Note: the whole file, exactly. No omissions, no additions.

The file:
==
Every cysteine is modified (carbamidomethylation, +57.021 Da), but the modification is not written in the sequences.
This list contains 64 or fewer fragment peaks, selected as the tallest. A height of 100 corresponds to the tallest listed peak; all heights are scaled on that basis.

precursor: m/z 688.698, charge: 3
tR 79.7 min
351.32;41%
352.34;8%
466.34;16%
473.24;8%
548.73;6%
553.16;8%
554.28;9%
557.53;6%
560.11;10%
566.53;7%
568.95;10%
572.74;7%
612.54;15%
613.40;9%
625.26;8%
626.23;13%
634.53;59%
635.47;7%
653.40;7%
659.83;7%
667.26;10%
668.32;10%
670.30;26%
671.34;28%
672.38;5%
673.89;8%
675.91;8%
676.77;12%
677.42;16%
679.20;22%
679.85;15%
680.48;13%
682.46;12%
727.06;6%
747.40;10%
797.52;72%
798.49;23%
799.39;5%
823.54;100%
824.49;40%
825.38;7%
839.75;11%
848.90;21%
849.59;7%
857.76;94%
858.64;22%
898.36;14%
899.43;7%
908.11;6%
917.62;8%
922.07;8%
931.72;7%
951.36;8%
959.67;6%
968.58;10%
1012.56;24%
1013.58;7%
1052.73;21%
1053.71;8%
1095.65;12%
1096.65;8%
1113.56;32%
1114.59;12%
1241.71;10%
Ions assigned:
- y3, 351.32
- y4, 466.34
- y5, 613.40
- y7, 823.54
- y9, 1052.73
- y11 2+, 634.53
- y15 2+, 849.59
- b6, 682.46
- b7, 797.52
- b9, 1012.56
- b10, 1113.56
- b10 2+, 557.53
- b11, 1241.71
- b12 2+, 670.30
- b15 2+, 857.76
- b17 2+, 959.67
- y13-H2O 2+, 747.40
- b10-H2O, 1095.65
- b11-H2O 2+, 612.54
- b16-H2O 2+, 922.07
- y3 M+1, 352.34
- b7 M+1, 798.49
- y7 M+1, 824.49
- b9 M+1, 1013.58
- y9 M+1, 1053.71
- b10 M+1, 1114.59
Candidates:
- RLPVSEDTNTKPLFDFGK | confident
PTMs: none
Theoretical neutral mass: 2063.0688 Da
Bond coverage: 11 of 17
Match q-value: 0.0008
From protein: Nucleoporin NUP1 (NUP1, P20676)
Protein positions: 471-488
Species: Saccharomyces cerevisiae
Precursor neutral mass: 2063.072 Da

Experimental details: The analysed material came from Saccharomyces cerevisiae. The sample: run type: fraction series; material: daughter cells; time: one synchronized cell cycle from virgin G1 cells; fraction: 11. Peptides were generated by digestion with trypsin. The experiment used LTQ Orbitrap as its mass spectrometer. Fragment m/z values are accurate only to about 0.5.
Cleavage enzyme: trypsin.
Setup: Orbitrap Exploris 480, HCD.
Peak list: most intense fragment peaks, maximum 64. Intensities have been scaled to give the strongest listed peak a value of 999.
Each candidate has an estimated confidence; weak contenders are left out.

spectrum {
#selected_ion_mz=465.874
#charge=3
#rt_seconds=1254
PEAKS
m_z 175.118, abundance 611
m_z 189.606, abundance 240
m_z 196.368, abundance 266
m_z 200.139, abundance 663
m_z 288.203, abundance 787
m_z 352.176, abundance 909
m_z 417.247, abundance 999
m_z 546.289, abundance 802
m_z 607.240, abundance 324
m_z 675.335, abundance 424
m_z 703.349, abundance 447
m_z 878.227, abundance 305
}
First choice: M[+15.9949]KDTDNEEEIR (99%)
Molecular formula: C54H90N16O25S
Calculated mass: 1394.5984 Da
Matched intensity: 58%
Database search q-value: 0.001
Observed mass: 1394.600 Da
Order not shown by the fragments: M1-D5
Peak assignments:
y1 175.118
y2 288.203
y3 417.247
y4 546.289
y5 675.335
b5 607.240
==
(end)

Every cysteine is modified (carbamidomethylation, +57.021 Da), but the modification is not written in the sequences.
This list contains 64 or fewer fragment peaks, selected as the tallest. A height of 100 corresponds to the tallest listed peak; all heights are scaled on that basis.

precursor: m/z 688.698, charge: 3
tR 79.7 min
351.32;41%
352.34;8%
466.34;16%
473.24;8%
548.73;6%
553.16;8%
554.28;9%
557.53;6%
560.11;10%
566.53;7%
568.95;10%
572.74;7%
612.54;15%
613.40;9%
625.26;8%
626.23;13%
634.53;59%
635.47;7%
653.40;7%
659.83;7%
667.26;10%
668.32;10%
670.30;26%
671.34;28%
672.38;5%
673.89;8%
675.91;8%
676.77;12%
677.42;16%
679.20;22%
679.85;15%
680.48;13%
682.46;12%
727.06;6%
747.40;10%
797.52;72%
798.49;23%
799.39;5%
823.54;100%
824.49;40%
825.38;7%
839.75;11%
848.90;21%
849.59;7%
857.76;94%
858.64;22%
898.36;14%
899.43;7%
908.11;6%
917.62;8%
922.07;8%
931.72;7%
951.36;8%
959.67;6%
968.58;10%
1012.56;24%
1013.58;7%
1052.73;21%
1053.71;8%
1095.65;12%
1096.65;8%
1113.56;32%
1114.59;12%
1241.71;10%
Ions assigned:
- y3, 351.32
- y4, 466.34
- y5, 613.40
- y7, 823.54
- y9, 1052.73
- y11 2+, 634.53
- y15 2+, 849.59
- b6, 682.46
- b7, 797.52
- b9, 1012.56
- b10, 1113.56
- b10 2+, 557.53
- b11, 1241.71
- b12 2+, 670.30
- b15 2+, 857.76
- b17 2+, 959.67
- y13-H2O 2+, 747.40
- b10-H2O, 1095.65
- b11-H2O 2+, 612.54
- b16-H2O 2+, 922.07
- y3 M+1, 352.34
- b7 M+1, 798.49
- y7 M+1, 824.49
- b9 M+1, 1013.58
- y9 M+1, 1053.71
- b10 M+1, 1114.59
Candidates:
- RLPVSEDTNTKPLFDFGK | confident
PTMs: none
Theoretical neutral mass: 2063.0688 Da
Bond coverage: 11 of 17
Match q-value: 0.0008
From protein: Nucleoporin NUP1 (NUP1, P20676)
Protein positions: 471-488
Species: Saccharomyces cerevisiae
Precursor neutral mass: 2063.072 Da

Experimental details: The analysed material came from Saccharomyces cerevisiae. The sample: run type: fraction series; material: daughter cells; time: one synchronized cell cycle from virgin G1 cells; fraction: 11. Peptides were generated by digestion with trypsin. The experiment used LTQ Orbitrap as its mass spectrometer. Fragment m/z values are accurate only to about 0.5.
Cleavage enzyme: trypsin.
Setup: Orbitrap Exploris 480, HCD.
Peak list: most intense fragment peaks, maximum 64. Intensities have been scaled to give the strongest listed peak a value of 999.
Each candidate has an estimated confidence; weak contenders are left out.

spectrum {
#selected_ion_mz=465.874
#charge=3
#rt_seconds=1254
PEAKS
m_z 175.118, abundance 611
m_z 189.606, abundance 240
m_z 196.368, abundance 266
m_z 200.139, abundance 663
m_z 288.203, abundance 787
m_z 352.176, abundance 909
m_z 417.247, abundance 999
m_z 546.289, abundance 802
m_z 607.240, abundance 324
m_z 675.335, abundance 424
m_z 703.349, abundance 447
m_z 878.227, abundance 305
}
First choice: M[+15.9949]KDTDNEEEIR (99%)
Molecular formula: C54H90N16O25S
Calculated mass: 1394.5984 Da
Matched intensity: 58%
Database search q-value: 0.001
Observed mass: 1394.600 Da
Order not shown by the fragments: M1-D5
Peak assignments:
y1 175.118
y2 288.203
y3 417.247
y4 546.289
y5 675.335
b5 607.240